This year, on October 18th, we celebrate the 100th birthdate of the singer Anita O’Day. A singer with storytelling abilities that enamored the jazz world in the 1950s and the following decades until her death in 2006. All you need to do is to view Anita O’Day’s live performance at the 1958 Newport Jazz Festival where she sings “Sweet Georgia Brown” and “Tea for Two.”
Her stylish presence, scatting abilities, tone, and phrasing were unique to O’Day yet put her in the same top echelon of female jazz vocalists of that era. Ella Fitzgerald, Billie Holiday, Sarah Vaughan, and Carmen McRae were part of this special era of trendsetting jazz vocalists.
A singer drawing comparisons to Anita O’Day yet is taking the jazz world by storm today with her own distinctive style is Veronica Swift. Swift readily admits that O’Day is a source of inspiration to her. In a recent interview, Veronica Swift stated: “She’s such a big part of my sound and my phrasing.”
Veronica Swift performed with the Emmet Cohen Trio this past June at the Nichols Flickinger Performing Arts Center in Buffalo. Her stylish appearance was every bit as classy as Anita O’Day. And, her singing was infused with the influences of O’Day. Her distinctive singing is now getting voluminous airplay across the U.S. and the globe from her new release, Confessions.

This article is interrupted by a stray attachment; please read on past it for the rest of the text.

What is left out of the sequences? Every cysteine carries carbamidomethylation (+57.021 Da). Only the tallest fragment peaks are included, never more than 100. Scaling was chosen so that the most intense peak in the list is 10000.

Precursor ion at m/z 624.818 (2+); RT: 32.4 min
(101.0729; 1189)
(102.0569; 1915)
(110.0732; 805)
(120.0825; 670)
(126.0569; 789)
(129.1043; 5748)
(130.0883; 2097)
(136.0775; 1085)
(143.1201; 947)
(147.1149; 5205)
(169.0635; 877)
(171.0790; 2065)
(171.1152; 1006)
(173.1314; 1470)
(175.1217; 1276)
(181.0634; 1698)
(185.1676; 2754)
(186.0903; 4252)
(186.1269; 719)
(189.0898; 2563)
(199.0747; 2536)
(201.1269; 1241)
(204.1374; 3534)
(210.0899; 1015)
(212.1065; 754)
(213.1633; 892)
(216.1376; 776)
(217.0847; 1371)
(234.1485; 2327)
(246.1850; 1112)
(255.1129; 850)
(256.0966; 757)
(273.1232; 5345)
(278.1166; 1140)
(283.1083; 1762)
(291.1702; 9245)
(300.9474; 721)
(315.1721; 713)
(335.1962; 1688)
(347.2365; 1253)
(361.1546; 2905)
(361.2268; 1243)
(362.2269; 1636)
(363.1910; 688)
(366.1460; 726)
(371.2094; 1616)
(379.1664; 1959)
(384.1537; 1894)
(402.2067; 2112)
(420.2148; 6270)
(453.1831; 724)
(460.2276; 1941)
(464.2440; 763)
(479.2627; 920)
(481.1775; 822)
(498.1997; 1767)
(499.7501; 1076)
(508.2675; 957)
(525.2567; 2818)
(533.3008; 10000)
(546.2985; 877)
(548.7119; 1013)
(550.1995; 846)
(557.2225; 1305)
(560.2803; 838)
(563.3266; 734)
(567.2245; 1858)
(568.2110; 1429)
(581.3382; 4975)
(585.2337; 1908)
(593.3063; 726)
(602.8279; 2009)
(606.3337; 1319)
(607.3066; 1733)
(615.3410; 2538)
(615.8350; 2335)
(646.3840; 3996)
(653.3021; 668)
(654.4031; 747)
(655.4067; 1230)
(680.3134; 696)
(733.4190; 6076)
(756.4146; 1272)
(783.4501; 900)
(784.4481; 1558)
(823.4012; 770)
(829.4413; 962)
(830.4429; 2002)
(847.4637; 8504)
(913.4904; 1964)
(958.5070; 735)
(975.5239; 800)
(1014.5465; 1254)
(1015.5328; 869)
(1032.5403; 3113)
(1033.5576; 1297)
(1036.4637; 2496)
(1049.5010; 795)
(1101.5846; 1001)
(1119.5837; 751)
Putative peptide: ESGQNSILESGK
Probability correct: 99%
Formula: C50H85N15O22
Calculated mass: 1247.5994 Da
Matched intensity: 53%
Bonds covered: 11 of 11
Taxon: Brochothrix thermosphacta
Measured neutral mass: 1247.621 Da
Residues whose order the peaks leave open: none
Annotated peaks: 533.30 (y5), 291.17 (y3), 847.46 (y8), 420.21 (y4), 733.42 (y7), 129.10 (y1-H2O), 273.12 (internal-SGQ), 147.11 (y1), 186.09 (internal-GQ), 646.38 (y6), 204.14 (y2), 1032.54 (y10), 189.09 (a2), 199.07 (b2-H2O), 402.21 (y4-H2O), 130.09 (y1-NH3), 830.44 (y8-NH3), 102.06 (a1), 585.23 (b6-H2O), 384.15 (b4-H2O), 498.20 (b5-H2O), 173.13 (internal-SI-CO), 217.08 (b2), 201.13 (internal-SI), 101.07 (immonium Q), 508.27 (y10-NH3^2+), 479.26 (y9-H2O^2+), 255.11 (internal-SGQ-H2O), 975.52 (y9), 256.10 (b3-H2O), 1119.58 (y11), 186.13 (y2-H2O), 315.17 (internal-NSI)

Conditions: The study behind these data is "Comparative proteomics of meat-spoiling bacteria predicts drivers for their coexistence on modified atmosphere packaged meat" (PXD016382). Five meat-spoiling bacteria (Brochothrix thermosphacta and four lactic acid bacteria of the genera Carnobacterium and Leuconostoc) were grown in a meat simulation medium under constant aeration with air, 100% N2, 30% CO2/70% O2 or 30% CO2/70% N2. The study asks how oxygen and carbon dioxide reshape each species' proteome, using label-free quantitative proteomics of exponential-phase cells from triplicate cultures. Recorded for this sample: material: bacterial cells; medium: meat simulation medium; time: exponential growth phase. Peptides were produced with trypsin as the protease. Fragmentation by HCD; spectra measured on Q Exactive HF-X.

Here we see Veronica Swift in a similar appearance at the Monterey Jazz Festival:
Anita O’Day was determined, in her day, to rise above the traditional views of female jazz vocalists. For instance, she appeared in a jacket and skirt as opposed to the conventional full-length evening gown. Declaring that she was a “hip” musician.
Veronica Swift most surely had this in mind when she sings “I’m Hip” from her new Confessions album:
As we celebrate the 100th Centennial of one of the grand ladies of jazz, it can be suggested that 15 minutes with Anita O’Day will change your view of female jazz vocalists forever.
Happy Birthday, Anita O’Day!